The Smithsonian Gardens and U.S. Botanic Garden (USBG) are displaying their annualOrchid Exhibition at the Hirshhorn Museum, now thru May 14. The exhibition showcases over100 orchids selected from the collections of both Smithsonian Gardens and the USBG. The stunning blooms are presented as "colorful time-based installations, constantly changing throughout the exhibition’s four-month run. Visitors are encouraged to enjoy the exotic assemblage as a whole as well as each orchid as it stands in that moment, and return again and again to enjoy the display as it evolves.”
Image below: Orchids displayed in the 2014 exhibition.
The U.S. Botanic Garden is exhibiting You Can Grow It!in the Conservatory Terrace and East Gallery, thru October 15. The exhibit “helps experienced and novice gardeners alike to have more fruitful indoor and outdoor gardening experiences. Wander the Terrace and the exhibit Gallery to explore the basics of growing plants and investigate solutions for many common plant problems. Along the way, discover foolproof plants, learn about the right plant for the right place and person, and even pick up a few specialty horticulture techniques for plants requiring a little extra care.” The exhibit is designed for all skill levels of gardening.
Brookside Gardens in Wheaton, Maryland will have their annual Orchid Show & Saleon Saturday & Sunday, March 18 & 19. Participants will have the opportunity to consult with orchid experts, enjoy the vibrant displays, and purchase orchids either to add to their collections or to get a collection started from top area growers. The event is sponsored by the Friends of Brookside Gardens and will take place in the Visitors Center Auditorium.
Hillwood Estate, Museum & Gardens will celebrate Orchid
Month in March with workshops, tours, and colorful displays. Visitors to Hillwood will be treated not only to the brilliance and fragrance of these exotic beauties as they bloom in abundance in the Greenhouse. They will have opportunities to explore Hillwood founder Marjorie Post's original collection, learn more about the collection today, and hear from outside experts about the history and care of the unique botanicals.
Hillwood Estate, Museum & Gardens is exhibiting Friends and Fashion: An American Diplomat in 1820s Russia, thru June 11. The exhibition focuses on 45 portraits from an album assembled by the family of politician and statesman Henry Middleton and acquired by Hillwood in 2004. Middleton, his wife, and the six youngest of their ten children left Charleston, South Carolina in 1820 on a nearly two-month-long journey to Russia, where Henry would become Minister to Russia. The watercolor and gouacheportraits on view in this exhibition were originally assembled in an album that documents the family’s time in St. Petersburg and the people they met through their diplomatic and social engagements. Objects, images, and publications were selected to complement the portraits and offer “an exploration into a number of themes, including the historical events surrounding his time there, the family’s social life in Russia, the artistic traditions of the period, and the elaborate fashions and hairstyles of the day.”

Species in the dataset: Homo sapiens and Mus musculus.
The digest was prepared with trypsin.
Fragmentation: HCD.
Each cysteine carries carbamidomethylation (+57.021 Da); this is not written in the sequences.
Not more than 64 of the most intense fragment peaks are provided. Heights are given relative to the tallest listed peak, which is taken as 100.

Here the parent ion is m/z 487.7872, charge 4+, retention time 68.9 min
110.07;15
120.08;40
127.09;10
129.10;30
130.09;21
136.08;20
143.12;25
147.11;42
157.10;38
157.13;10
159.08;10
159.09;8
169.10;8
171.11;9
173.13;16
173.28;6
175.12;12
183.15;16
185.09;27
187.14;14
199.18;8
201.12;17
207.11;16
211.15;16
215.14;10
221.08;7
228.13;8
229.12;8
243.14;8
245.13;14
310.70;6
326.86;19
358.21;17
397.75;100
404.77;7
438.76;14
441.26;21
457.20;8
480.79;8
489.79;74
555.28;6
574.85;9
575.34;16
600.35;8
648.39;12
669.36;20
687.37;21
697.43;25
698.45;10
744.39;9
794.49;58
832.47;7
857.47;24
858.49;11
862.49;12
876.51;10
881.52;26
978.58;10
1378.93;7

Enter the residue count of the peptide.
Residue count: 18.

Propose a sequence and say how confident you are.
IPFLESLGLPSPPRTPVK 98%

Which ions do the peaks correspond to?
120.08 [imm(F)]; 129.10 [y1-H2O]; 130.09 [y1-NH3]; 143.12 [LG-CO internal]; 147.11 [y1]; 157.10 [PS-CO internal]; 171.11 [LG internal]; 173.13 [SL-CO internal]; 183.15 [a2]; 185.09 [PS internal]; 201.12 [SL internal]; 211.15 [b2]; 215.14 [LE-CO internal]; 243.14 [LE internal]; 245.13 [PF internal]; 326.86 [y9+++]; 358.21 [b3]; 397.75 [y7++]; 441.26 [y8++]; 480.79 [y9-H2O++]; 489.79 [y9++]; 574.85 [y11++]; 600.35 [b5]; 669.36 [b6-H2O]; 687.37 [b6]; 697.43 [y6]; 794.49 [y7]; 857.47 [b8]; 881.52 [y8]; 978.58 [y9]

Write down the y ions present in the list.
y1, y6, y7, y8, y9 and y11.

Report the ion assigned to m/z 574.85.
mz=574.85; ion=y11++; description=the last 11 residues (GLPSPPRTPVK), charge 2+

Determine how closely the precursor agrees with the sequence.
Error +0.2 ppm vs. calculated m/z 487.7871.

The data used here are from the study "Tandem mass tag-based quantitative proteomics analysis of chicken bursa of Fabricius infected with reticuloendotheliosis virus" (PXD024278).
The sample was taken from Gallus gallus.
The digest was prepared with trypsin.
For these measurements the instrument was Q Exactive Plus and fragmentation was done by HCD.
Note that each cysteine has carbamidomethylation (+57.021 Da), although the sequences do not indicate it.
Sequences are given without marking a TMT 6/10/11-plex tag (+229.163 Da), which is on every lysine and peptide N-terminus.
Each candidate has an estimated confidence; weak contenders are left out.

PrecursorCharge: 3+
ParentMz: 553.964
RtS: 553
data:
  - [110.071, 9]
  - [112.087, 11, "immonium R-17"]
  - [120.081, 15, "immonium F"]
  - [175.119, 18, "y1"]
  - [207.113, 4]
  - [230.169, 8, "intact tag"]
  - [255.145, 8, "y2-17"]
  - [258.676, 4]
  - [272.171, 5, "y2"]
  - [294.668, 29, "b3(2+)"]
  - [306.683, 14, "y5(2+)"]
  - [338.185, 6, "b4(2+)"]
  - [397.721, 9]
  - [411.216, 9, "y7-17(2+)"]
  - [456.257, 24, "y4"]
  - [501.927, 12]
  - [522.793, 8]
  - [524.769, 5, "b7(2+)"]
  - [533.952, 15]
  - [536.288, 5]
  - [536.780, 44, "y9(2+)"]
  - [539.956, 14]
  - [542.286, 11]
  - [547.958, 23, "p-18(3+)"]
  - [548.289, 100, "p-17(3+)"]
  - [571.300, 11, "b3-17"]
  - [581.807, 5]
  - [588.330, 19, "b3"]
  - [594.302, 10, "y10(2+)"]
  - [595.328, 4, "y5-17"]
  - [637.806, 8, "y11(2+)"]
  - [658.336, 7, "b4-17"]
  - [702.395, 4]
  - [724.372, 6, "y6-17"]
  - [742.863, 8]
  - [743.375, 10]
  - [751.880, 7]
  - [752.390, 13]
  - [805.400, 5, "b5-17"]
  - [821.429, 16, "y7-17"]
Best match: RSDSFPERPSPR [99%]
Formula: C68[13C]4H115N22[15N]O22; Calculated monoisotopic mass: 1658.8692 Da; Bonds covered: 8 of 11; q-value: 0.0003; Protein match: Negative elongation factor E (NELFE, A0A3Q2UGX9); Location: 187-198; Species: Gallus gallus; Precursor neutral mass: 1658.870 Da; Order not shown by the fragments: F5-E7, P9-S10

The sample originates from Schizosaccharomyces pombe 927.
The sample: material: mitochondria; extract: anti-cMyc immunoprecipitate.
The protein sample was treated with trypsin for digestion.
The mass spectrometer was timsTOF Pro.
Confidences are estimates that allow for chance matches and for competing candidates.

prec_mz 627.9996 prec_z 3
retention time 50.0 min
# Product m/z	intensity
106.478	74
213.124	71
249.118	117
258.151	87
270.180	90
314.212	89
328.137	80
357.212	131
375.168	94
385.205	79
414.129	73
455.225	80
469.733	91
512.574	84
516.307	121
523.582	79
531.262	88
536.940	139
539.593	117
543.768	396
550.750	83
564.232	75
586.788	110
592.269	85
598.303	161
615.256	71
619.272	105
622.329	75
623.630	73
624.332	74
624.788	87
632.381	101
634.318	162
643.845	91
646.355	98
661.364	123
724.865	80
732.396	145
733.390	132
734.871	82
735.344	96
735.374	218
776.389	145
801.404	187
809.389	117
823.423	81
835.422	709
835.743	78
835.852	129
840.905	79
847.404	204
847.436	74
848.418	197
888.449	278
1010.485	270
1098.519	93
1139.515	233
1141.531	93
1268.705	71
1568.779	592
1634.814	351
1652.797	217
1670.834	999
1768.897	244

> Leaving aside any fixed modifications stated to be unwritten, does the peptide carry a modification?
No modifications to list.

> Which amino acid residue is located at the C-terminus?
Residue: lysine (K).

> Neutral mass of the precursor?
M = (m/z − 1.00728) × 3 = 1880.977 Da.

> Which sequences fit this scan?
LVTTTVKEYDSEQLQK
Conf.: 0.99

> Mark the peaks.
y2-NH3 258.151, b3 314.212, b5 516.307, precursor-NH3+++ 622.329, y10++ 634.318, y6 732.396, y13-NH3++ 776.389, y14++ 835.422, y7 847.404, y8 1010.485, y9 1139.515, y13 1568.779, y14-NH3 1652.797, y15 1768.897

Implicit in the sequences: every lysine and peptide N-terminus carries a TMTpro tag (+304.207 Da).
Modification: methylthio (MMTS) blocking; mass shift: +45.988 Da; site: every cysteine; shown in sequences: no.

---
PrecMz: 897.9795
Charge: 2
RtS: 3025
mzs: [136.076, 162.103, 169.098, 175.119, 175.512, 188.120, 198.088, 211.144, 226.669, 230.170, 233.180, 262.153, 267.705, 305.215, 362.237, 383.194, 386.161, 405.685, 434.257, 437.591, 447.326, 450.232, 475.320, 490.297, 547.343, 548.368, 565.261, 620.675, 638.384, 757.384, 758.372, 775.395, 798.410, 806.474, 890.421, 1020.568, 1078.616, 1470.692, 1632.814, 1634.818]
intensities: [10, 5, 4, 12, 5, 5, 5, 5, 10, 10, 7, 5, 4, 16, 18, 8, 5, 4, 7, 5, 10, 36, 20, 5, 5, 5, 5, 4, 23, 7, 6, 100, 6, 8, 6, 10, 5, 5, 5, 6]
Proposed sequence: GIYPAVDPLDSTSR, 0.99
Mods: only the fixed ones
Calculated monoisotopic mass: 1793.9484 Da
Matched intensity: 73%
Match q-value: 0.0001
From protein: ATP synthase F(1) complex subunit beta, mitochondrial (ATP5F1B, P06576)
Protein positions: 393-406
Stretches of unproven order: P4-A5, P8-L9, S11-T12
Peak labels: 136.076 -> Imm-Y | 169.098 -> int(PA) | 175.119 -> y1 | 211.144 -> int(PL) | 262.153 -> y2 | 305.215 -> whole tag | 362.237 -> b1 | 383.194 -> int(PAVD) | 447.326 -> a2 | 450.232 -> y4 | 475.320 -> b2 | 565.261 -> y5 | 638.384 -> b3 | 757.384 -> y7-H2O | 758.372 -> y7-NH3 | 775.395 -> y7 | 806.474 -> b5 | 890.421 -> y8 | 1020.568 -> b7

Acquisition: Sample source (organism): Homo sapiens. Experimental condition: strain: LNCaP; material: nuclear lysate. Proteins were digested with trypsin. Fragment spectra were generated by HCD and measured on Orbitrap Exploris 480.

Image below: A watercolor from Friends and Fashion: An American Diplomat in 1820s Russia
Hillwood Estate, Museum & Gardens is exhibiting Four Seasons, the first-ever installation of art in the gardens, thru March 31. Contemporary American artist & filmmaker Philip Haas’s sculptures create "a monumental interpretation of Italian Renaissance painter Giuseppe Arcimboldo’s famous botanical paintings.” “Lush foliage, colorful blooms, and vegetation native to each of the seasons are spectacularly transformed into four larger than life, three-dimensional portrait busts.”
Images below: Views of Philip Haas’s"Four Seasons”
Mount Vernon opened a new exhibition titled Lives Bound Together: Slavery at George Washington’s Mount Vernonon October 1. The exhibition “shares the personal stories of the enslaved people who lived and worked at Mount Vernon and explores the first president’s evolving views on slavery.”
Image below: The Mount Vernon greenhouse, reconstructed between 1950 and 1953 based on Washington's original structure. The wings of the brick structure contained slave quarters. Photo by John Henley – Mount Vernon Ladies’ Association.
Mount Vernon opened The Chintz Room, formerly known as the Nelly Custis Bedchamber, after two years of research and restoration work, on May 7. Mount Vernon senior vice president Carol B. Cadou has commented that “The careful research carried out by Historic Preservation and Collections staff is breathing new life into this space. This room will give visitors a real taste of the vibrancy of the late 18th century.” An original crib, given to Nelly Custis Lewis by Martha Washington in 1799, will be returned to the room.
Photo below: The Chintz Room – Photo by Rob Shenk – courtesy of The Mount Vernon Ladies Association.